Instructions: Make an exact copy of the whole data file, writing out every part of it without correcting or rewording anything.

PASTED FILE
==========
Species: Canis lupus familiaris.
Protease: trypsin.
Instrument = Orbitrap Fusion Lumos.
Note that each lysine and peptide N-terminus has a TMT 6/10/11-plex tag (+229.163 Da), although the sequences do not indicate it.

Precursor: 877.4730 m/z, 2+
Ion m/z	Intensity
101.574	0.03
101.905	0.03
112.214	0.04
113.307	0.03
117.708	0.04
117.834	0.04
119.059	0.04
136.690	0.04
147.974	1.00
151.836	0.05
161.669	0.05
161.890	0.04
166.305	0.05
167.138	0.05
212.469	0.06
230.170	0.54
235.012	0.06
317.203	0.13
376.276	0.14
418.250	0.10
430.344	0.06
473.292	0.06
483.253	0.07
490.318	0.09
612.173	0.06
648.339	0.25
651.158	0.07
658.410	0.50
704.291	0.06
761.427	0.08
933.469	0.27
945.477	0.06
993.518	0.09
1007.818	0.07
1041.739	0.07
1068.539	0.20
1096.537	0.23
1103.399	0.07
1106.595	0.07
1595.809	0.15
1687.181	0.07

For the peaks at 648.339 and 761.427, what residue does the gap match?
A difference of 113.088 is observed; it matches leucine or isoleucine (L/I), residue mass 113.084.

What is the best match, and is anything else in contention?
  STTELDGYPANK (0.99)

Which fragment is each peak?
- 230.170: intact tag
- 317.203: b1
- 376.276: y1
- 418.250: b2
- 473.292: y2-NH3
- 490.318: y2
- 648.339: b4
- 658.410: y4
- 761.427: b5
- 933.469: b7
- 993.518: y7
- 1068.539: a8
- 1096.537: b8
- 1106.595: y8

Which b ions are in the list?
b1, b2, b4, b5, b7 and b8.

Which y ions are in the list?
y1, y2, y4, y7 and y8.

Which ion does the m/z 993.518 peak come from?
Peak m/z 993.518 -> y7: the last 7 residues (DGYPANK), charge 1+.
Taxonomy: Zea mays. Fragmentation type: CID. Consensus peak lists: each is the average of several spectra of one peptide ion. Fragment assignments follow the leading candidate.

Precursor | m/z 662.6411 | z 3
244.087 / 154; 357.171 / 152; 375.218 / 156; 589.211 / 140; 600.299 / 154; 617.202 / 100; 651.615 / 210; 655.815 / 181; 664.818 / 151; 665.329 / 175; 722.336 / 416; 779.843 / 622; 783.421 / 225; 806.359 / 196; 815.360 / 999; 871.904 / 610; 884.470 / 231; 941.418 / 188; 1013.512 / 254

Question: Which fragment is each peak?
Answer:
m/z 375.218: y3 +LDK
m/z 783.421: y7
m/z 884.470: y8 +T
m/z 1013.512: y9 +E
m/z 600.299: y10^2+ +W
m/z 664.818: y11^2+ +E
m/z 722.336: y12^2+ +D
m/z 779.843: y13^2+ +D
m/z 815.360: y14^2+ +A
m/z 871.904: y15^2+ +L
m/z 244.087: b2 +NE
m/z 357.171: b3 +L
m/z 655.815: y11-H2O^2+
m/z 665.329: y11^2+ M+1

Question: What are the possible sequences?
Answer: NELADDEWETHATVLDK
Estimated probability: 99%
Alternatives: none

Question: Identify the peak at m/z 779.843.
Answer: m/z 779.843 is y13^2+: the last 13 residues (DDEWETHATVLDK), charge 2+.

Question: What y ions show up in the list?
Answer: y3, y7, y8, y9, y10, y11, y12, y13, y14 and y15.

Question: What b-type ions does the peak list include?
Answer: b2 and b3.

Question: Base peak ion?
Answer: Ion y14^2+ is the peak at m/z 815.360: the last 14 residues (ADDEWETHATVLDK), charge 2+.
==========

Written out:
Species: Canis lupus familiaris.
Protease: trypsin.
Instrument = Orbitrap Fusion Lumos.
Note that each lysine and peptide N-terminus has a TMT 6/10/11-plex tag (+229.163 Da), although the sequences do not indicate it.

Precursor: 877.4730 m/z, 2+
Ion m/z	Intensity
101.574	0.03
101.905	0.03
112.214	0.04
113.307	0.03
117.708	0.04
117.834	0.04
119.059	0.04
136.690	0.04
147.974	1.00
151.836	0.05
161.669	0.05
161.890	0.04
166.305	0.05
167.138	0.05
212.469	0.06
230.170	0.54
235.012	0.06
317.203	0.13
376.276	0.14
418.250	0.10
430.344	0.06
473.292	0.06
483.253	0.07
490.318	0.09
612.173	0.06
648.339	0.25
651.158	0.07
658.410	0.50
704.291	0.06
761.427	0.08
933.469	0.27
945.477	0.06
993.518	0.09
1007.818	0.07
1041.739	0.07
1068.539	0.20
1096.537	0.23
1103.399	0.07
1106.595	0.07
1595.809	0.15
1687.181	0.07

For the peaks at 648.339 and 761.427, what residue does the gap match?
A difference of 113.088 is observed; it matches leucine or isoleucine (L/I), residue mass 113.084.

What is the best match, and is anything else in contention?
  STTELDGYPANK (0.99)

Which fragment is each peak?
- 230.170: intact tag
- 317.203: b1
- 376.276: y1
- 418.250: b2
- 473.292: y2-NH3
- 490.318: y2
- 648.339: b4
- 658.410: y4
- 761.427: b5
- 933.469: b7
- 993.518: y7
- 1068.539: a8
- 1096.537: b8
- 1106.595: y8

Which b ions are in the list?
b1, b2, b4, b5, b7 and b8.

Which y ions are in the list?
y1, y2, y4, y7 and y8.

Which ion does the m/z 993.518 peak come from?
Peak m/z 993.518 -> y7: the last 7 residues (DGYPANK), charge 1+.
Taxonomy: Zea mays. Fragmentation type: CID. Consensus peak lists: each is the average of several spectra of one peptide ion. Fragment assignments follow the leading candidate.

Precursor | m/z 662.6411 | z 3
244.087 / 154; 357.171 / 152; 375.218 / 156; 589.211 / 140; 600.299 / 154; 617.202 / 100; 651.615 / 210; 655.815 / 181; 664.818 / 151; 665.329 / 175; 722.336 / 416; 779.843 / 622; 783.421 / 225; 806.359 / 196; 815.360 / 999; 871.904 / 610; 884.470 / 231; 941.418 / 188; 1013.512 / 254

Question: Which fragment is each peak?
Answer:
m/z 375.218: y3 +LDK
m/z 783.421: y7
m/z 884.470: y8 +T
m/z 1013.512: y9 +E
m/z 600.299: y10^2+ +W
m/z 664.818: y11^2+ +E
m/z 722.336: y12^2+ +D
m/z 779.843: y13^2+ +D
m/z 815.360: y14^2+ +A
m/z 871.904: y15^2+ +L
m/z 244.087: b2 +NE
m/z 357.171: b3 +L
m/z 655.815: y11-H2O^2+
m/z 665.329: y11^2+ M+1

Question: What are the possible sequences?
Answer: NELADDEWETHATVLDK
Estimated probability: 99%
Alternatives: none

Question: Identify the peak at m/z 779.843.
Answer: m/z 779.843 is y13^2+: the last 13 residues (DDEWETHATVLDK), charge 2+.

Question: What y ions show up in the list?
Answer: y3, y7, y8, y9, y10, y11, y12, y13, y14 and y15.

Question: What b-type ions does the peak list include?
Answer: b2 and b3.

Question: Base peak ion?
Answer: Ion y14^2+ is the peak at m/z 815.360: the last 14 residues (ADDEWETHATVLDK), charge 2+.